What are the Different Types of Network Security Software?
To cover all aspects of network security, your organization needs to use a combination of software and hardware including:
- Cloud firewalls
- Database firewalls
- Exploit software
- Intrusion detection software
- Intrusion prevention software
- Network firewalls
- Network segmentation firewalls
- Next-generation firewalls
- Packet sniffers
- Penetration testing software
- Unified threat management solutions
- Vulnerability scanners
- Web application firewalls
- Web scanners
It's no longer enough to have a firewall and call it a day. Network security relies on defense in depth and needs to be able to identify and stop threats behind the firewall and in front of the firewall. You need to have software that is automatically detecting vulnerabilities, data leaks, identity breaches and at risk vendors.
What Jobs are in Network Security?
Careers in network security are in high demand and pay well. According to PayScale, the average network security engineer makes $85,000 with range from $65,000 to $127,000. Whereas the average network security analyst makes $67,000 with a range from $44,000 to $102,000.
In general, a network security engineer's job is to build out the security systems and procedures while a network security analyst is concerned with combing through data from the systems and tools set up by the engineer. That said, in many roles will be a combination of the two roles.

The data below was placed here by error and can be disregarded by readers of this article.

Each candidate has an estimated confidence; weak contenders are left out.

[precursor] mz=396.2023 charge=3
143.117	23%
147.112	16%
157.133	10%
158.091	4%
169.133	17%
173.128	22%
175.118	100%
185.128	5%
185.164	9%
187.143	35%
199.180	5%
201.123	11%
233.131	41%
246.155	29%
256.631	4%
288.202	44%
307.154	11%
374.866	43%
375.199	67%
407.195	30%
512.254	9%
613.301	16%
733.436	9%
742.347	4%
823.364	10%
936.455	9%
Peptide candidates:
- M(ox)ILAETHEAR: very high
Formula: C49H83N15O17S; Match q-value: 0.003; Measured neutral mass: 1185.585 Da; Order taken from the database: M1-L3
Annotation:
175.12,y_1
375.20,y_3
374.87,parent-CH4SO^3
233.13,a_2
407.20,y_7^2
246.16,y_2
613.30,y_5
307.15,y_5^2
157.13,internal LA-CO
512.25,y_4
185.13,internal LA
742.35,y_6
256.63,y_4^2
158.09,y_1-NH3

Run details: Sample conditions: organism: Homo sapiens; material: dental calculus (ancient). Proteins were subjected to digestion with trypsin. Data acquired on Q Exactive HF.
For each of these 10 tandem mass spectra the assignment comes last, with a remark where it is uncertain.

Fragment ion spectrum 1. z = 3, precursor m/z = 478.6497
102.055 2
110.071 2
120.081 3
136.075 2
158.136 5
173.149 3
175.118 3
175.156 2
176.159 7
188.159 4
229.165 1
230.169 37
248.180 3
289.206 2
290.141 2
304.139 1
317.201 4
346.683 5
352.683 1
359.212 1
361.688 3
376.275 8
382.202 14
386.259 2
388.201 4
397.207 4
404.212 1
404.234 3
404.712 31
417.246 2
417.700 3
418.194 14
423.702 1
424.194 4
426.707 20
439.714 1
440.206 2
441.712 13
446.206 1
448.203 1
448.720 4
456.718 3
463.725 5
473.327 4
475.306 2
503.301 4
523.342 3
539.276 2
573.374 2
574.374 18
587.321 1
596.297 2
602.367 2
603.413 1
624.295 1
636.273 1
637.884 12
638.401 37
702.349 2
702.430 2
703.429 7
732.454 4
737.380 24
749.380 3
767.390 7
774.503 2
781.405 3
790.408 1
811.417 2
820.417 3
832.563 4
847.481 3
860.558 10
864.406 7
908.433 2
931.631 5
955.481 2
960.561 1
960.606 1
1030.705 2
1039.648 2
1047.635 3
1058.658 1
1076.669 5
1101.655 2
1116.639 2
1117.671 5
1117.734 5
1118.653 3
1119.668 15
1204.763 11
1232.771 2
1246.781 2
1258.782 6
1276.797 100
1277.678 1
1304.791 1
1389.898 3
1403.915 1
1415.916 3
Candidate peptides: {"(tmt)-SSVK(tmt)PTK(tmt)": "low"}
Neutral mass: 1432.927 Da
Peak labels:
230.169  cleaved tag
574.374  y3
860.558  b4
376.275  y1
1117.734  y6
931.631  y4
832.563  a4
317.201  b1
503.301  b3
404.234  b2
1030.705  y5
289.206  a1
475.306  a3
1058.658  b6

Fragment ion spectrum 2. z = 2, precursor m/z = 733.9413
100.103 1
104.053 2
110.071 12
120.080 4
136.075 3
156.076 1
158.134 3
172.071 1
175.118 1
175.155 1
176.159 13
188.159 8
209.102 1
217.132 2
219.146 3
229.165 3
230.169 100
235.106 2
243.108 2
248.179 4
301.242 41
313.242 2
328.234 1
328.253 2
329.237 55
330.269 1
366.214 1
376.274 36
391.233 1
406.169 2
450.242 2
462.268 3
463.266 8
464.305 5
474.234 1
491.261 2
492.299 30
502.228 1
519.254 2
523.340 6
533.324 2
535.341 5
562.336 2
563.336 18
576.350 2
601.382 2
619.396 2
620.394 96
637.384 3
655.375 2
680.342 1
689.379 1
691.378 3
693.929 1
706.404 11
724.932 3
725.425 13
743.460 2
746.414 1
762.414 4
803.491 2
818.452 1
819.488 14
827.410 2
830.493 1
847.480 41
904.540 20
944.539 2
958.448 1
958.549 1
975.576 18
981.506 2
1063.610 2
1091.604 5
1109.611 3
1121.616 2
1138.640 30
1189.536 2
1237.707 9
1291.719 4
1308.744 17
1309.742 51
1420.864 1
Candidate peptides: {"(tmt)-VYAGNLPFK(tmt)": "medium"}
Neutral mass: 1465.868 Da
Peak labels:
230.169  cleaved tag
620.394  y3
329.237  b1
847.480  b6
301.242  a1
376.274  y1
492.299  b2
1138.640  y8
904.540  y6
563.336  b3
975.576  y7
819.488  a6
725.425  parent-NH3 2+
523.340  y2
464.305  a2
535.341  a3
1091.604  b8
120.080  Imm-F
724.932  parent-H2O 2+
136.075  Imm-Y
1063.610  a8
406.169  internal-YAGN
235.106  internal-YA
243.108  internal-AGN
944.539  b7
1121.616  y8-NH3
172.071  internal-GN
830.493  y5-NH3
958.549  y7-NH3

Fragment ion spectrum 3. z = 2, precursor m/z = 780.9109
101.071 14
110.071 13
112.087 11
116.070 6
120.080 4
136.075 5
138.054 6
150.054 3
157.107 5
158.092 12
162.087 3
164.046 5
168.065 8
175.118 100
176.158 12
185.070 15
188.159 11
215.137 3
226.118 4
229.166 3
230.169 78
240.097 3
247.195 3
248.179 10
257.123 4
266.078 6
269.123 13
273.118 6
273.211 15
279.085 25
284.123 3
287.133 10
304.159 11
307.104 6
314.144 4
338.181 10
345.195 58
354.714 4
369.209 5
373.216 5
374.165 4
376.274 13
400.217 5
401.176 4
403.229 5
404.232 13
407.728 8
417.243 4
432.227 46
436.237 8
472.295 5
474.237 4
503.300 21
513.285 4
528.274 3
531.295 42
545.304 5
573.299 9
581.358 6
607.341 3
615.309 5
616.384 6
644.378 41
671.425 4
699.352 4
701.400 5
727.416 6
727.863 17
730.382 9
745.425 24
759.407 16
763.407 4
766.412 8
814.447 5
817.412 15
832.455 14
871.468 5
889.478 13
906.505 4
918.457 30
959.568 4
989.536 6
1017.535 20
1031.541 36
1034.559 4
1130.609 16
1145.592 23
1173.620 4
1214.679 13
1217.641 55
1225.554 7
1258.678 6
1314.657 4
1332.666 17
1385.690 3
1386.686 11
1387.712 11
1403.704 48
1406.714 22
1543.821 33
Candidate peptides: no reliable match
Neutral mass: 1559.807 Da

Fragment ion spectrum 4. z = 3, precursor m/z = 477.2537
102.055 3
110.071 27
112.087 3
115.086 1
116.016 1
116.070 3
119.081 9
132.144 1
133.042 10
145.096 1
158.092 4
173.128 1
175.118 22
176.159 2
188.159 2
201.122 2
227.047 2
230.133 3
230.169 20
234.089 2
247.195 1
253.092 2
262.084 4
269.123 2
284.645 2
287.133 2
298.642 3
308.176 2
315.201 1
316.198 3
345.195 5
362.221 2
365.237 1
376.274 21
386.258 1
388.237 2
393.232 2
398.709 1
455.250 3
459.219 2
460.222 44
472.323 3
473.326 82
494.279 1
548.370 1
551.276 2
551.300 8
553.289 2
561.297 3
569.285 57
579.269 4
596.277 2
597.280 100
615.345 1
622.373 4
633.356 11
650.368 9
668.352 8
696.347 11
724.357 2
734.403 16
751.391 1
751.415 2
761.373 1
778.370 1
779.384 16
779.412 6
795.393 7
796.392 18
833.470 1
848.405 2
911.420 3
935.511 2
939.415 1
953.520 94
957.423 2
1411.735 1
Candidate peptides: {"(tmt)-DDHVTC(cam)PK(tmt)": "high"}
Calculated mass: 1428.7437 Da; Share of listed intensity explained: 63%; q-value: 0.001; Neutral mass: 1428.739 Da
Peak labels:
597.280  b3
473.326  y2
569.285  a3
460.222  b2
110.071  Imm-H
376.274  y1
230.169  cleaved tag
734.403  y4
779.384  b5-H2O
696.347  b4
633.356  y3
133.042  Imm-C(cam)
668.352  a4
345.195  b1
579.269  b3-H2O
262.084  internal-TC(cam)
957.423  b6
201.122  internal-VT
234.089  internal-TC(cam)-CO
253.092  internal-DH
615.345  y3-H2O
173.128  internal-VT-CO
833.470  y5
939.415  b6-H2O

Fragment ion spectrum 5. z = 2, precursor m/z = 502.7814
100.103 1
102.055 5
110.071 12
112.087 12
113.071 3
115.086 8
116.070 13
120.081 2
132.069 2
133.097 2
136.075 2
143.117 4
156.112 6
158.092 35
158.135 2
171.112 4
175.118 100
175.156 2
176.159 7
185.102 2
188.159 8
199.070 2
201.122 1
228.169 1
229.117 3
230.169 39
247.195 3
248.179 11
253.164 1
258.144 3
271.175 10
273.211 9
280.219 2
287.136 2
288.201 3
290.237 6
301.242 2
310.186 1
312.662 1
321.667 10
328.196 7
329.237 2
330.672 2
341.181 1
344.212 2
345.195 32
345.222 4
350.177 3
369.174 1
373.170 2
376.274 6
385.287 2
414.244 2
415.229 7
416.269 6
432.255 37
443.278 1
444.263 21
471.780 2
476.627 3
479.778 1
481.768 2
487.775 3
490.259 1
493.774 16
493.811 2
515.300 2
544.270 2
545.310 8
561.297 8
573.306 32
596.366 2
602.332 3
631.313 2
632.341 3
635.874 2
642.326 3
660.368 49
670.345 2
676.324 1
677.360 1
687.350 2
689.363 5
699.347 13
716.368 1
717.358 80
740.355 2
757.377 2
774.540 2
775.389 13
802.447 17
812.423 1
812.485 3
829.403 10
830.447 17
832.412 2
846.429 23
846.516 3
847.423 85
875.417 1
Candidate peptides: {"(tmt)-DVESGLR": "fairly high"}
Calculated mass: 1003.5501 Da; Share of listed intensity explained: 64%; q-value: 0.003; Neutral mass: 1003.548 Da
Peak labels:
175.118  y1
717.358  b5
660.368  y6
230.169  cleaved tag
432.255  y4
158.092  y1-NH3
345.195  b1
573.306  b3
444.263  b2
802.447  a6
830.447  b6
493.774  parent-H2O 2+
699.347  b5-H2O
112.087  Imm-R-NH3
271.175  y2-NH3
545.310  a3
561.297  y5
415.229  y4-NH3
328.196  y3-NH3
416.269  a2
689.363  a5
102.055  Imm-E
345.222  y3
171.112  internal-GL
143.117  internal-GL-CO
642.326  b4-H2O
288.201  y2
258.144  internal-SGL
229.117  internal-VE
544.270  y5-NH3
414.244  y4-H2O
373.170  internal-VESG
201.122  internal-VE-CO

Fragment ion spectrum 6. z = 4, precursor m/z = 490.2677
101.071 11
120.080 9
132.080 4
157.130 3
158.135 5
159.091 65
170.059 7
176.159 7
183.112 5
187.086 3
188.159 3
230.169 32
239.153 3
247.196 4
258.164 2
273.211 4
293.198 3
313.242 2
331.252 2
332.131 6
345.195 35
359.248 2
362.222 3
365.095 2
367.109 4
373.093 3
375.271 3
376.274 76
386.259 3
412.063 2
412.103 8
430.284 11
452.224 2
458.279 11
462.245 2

What are Useful Network Security Certifications?
There aren't a lot of network security certifications but many security certifications have a network component or network certification including:
- The Certified Information Systems Security Professional (CISSP) from the International Information System Security Certification Consortium or (ISC)².
- CompTIA's Network+ which focuses on developing skills in troubleshooting, configuring and managing networks.
- Cisco's CCNA Routing and Switching certification
- EC Council's Certified Ethical Hacker Certification
How UpGuard Can Improve Your Network Security
UpGuard BreachSight's typosquatting module can reduce the cyber risks related to typosquatting and vulnerabilities, along with preventing breaches, avoiding regulatory fines and protecting your customer's trust through cyber security ratings and continuous exposure detection.
We can also help you continuously monitor, rate and send security questionnaires to your vendors to control third-party risk and improve your security posture, as well as automatically create an inventory, enforce policies, and detect unexpected changes to your IT infrastructure.